In a paper focusing on ‘Chernobyl’s subclinical legacy’, economists Mårten Palme from Stockholm University and Lena Edlund and Douglas Almond from New York’s Columbia University explore the effects of increased radiation levels in Sweden in the wake of the April 1986 disaster.
A statistical analysis of the academic performance of 562,637 Swedes born between 1983 and 1988 indicated to the authors that “the cohort in utero during the Chernobyl accident had worse school outcomes than adjacent birth cohorts, and this deterioration was largest for those exposed approximately 8-25 weeks post conception.”
Students born in the eight municipalities experiencing the highest levels of radiation “were 3.6 percentage points less likely to qualify to high school as a result of the fallout.”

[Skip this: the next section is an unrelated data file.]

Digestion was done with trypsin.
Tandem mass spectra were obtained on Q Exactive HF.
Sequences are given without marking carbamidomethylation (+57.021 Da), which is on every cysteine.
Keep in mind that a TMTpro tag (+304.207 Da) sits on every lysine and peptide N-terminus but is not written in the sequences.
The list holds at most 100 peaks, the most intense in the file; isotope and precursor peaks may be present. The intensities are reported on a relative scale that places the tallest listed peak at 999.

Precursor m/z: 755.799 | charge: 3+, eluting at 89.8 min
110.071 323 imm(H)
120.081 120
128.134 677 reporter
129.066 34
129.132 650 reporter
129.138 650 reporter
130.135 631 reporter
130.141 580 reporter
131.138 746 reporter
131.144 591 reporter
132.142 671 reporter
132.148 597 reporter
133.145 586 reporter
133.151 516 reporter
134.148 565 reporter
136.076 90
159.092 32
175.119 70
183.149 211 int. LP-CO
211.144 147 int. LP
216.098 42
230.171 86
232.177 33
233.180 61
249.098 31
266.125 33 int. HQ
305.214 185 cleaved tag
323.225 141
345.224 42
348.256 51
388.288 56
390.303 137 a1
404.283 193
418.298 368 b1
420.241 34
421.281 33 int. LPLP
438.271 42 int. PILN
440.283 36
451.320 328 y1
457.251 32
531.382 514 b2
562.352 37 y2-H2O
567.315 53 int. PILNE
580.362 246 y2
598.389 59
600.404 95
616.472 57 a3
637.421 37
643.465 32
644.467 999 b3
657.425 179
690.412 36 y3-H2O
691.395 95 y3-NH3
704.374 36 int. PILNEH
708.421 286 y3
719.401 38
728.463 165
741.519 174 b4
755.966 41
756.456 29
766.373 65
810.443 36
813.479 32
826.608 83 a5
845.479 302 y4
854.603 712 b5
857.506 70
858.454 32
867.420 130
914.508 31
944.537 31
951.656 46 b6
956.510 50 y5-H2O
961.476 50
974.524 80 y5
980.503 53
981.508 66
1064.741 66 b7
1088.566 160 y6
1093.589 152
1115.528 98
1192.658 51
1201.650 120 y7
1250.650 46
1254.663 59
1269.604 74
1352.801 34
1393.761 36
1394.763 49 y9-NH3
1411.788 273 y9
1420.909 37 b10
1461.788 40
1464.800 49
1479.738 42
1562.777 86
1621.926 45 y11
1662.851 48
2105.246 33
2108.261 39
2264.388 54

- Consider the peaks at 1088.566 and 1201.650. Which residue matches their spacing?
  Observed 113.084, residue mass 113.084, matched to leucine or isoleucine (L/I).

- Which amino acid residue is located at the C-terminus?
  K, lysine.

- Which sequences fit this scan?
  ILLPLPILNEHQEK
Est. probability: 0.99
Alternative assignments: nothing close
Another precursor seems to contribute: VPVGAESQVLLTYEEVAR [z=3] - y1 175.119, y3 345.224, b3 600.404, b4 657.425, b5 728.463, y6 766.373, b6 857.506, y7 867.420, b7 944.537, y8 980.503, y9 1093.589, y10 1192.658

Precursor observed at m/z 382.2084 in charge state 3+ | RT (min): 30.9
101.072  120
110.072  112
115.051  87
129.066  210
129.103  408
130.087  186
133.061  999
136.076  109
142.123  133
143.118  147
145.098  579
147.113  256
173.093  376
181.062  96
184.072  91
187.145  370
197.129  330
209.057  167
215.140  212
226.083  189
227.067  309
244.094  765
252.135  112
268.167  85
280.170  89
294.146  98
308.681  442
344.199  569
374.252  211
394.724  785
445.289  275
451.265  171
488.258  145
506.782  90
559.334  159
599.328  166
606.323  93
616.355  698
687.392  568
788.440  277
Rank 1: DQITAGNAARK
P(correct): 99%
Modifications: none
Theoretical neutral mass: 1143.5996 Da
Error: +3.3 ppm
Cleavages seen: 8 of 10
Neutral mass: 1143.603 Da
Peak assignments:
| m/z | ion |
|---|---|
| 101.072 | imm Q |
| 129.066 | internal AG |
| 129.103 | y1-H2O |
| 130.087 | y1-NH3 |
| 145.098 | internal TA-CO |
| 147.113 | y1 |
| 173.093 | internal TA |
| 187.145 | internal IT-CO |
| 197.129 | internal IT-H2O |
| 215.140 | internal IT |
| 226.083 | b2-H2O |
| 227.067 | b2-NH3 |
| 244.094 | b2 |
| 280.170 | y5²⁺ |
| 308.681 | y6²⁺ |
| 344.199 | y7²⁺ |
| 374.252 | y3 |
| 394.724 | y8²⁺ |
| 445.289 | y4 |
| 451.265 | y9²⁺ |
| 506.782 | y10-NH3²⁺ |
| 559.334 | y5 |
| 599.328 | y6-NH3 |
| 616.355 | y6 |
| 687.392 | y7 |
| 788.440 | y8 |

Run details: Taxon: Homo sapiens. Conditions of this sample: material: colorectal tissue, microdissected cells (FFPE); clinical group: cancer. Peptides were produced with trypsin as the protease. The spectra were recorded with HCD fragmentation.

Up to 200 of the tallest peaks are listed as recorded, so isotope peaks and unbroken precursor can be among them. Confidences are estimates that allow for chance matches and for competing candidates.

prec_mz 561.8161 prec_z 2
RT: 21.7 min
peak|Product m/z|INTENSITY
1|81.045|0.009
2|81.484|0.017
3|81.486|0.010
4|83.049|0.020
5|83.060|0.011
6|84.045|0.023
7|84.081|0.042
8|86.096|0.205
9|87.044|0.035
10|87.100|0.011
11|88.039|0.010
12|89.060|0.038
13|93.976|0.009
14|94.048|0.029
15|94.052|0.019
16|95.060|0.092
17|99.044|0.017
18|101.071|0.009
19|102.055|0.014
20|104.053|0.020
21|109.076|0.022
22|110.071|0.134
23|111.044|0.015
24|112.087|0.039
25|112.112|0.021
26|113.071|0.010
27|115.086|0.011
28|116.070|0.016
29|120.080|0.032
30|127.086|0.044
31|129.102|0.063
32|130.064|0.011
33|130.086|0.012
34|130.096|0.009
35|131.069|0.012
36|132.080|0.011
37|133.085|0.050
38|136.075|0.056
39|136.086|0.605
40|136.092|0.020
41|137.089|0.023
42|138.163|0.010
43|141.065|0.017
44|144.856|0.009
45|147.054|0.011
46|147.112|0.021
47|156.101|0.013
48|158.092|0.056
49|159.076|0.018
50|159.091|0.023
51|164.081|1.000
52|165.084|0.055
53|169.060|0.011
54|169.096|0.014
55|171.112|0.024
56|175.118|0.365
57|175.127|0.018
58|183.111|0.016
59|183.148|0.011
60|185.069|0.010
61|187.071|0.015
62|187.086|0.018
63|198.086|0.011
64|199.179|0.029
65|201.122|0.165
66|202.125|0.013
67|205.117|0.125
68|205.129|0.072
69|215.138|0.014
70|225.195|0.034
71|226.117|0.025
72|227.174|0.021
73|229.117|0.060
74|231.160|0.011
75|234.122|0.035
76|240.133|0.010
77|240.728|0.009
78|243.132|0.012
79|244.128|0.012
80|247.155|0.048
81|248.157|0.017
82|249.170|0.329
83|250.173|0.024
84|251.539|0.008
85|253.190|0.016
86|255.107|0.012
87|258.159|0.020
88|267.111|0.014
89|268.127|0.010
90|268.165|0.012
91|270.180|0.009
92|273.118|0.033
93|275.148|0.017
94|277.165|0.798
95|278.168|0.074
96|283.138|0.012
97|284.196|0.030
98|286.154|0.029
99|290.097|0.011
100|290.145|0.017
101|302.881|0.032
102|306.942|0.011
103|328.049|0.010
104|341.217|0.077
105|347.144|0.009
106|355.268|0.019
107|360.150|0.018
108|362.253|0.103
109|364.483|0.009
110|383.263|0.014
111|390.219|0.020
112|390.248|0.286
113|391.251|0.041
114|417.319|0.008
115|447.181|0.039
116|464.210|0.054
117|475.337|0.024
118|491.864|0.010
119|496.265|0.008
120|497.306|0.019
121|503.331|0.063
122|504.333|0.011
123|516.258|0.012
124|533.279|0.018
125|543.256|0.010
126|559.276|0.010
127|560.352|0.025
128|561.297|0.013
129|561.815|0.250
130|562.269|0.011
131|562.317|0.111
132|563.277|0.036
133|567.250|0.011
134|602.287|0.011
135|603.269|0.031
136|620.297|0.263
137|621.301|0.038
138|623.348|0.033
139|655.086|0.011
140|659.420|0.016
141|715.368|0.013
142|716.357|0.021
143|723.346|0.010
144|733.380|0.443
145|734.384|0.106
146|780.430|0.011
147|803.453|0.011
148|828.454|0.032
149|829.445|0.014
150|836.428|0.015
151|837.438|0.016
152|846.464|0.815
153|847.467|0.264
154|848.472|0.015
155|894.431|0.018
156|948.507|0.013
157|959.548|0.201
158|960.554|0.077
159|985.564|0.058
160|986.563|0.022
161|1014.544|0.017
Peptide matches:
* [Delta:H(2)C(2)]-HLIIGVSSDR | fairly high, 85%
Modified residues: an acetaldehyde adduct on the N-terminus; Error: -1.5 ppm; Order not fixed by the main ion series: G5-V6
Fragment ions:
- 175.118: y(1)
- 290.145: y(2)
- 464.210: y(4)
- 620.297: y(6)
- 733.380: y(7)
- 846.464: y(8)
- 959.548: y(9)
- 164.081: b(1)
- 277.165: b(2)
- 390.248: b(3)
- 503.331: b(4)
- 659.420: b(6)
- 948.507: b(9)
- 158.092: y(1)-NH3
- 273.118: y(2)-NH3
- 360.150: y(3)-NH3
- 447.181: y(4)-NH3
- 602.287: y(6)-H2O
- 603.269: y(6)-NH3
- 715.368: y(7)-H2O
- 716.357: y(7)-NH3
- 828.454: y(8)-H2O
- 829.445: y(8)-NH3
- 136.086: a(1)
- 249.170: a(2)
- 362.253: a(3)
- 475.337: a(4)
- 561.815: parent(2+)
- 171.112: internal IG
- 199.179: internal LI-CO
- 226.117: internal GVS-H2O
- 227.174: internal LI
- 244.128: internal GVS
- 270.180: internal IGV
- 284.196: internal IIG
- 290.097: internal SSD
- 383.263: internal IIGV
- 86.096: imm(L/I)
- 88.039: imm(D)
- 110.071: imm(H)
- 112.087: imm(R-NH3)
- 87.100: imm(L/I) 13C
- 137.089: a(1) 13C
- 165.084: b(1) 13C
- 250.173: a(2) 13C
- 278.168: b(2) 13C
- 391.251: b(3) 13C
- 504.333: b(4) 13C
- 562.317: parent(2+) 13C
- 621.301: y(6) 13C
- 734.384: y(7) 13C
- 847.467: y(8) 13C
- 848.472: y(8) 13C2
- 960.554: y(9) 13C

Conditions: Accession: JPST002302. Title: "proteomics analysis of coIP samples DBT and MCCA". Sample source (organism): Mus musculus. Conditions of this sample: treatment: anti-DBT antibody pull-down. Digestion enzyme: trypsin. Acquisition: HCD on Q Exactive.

The authors came to the conclusion that pre-natal exposure to radiation levels previously considered safe is in fact damaging to cognitive ability.
Speaking to The Local, Professor Mårten Palme said that he would “prefer not to comment on the findings because the paper hasn’t been published yet”.
Chemistry World reports that the authors expect their paper to be published later this month as a US National Bureau of Economic Research working paper.